Finally, I learned ever so much from his approach of treating photography as storytelling. If this is – as to me – a closed book (pun intended), you will benefit greatly from Within the Frame.

As I mentioned before, my attention and interest flagged towards the last two chapters. Maybe it was just too much to absorb? Maybe the chapters are simply weaker than the previous ones? I do not know. But I do know that even without the last two chapters the book is definitely required reading for anyone interested in photographing people, so it gets five stars!

5 stars (out of 5)

5 stars (out of 5)

I was invited to be the official photographer covering the performance of a childrens musical. Over 130 kids performed on stage – everything else was a huge volunteer effort by the parents. It was great fun to see how enthusiastic the kids (aged 6 to about 19) were and how much fun they were having on stage!

It was also a great learning experience, since this was the first time I have done any stage photography. Out of over 1000 exposures I got about 500 that are decent and 150 that I consider good. The main lesson here: consider depth of field. It will not do to shoot several people with an aperture of f2.8 if they are not exactly the same distance from the camera.

The second lesson is that I need to sort out the model releases before, not after, the event. Now I am identifying the performers and contacting them or their parents directly for permission to publish – it would have been much easier if we had sorted this out when the kids signed up to participate.

Here are “Wolfgang 4” (Mozart as a man) with his mother:

Performers 'Wolfgang 4' and 'Mozarts Mother' in the musical.

Performers 'Wolfgang 4' and 'Mozarts Mother'.

As I get the releases straightened out, I will post more images of the event. Subscribe the RSS feed to be notified of updates.

Michael Grecco‘s Lighting and the Dramatic Portrait starts of by discussing various camera systems (35 mm, medium format, and large format) and their particular characteristics.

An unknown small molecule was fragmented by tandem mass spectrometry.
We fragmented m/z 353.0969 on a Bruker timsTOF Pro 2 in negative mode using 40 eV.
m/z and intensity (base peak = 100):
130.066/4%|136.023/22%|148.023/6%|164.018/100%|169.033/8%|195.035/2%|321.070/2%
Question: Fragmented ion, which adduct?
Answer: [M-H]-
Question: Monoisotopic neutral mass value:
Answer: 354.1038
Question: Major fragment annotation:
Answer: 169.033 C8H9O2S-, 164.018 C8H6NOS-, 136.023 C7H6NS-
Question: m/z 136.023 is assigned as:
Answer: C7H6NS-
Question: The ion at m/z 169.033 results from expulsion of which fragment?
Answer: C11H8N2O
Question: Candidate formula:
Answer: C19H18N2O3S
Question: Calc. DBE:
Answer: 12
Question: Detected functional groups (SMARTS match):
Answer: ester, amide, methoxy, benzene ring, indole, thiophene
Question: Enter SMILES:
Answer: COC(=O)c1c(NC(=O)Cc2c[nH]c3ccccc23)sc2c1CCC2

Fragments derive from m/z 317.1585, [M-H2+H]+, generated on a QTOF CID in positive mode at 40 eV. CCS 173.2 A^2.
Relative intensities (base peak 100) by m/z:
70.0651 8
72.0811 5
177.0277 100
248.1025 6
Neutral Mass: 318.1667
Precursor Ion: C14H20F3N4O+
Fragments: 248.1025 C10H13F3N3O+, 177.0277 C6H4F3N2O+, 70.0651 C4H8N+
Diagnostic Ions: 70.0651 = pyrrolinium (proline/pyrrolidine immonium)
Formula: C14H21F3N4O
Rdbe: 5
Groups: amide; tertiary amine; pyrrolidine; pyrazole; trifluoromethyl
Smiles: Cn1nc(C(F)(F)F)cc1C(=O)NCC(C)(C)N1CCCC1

Then a number of pictures are presented with diagrams and text describing exactly how the lighting was set up to achieve the desired result. This is extremely useful to help understand how the picture was made. Why on earth the client contact for the picture (usually art director so-and-so) is important in this context is beyond me, however …

The remaining pictures are described without a diagram, but I had no trouble understanding the light after the previous chapter with diagrams.

I really like that Grecco not only explains the technical detail of the shot but also why he made it the way he did. Sometimes the reason is his creative vision, at other times it is a restraint that came up during the shoot (the subject objected, forย  example) or the image evolved in the process of shooting, often in collaboration with the subject.

Grecco’s method seems to involve a truckload of equipment and a horde of assistants and specialist. This should not intimidate the reader. Most of what Grecco describes can be achieved on a much lower budget using inexpensive speedlights and some tinkering (and gaffer tape ๐Ÿ˜‰ – the same principles apply as with super-expensive studio lights.

The book is strongly recommended to anyone looking to improve their lighting skills, especially when photographing people.

5 stars (out of 5)

5 stars (out of 5)

A boy and a girl are hugging their mother's belly containing their baby sibling. A girl and a boy hugging and kissing their mothers belly in anticipation of the sibling that is inside.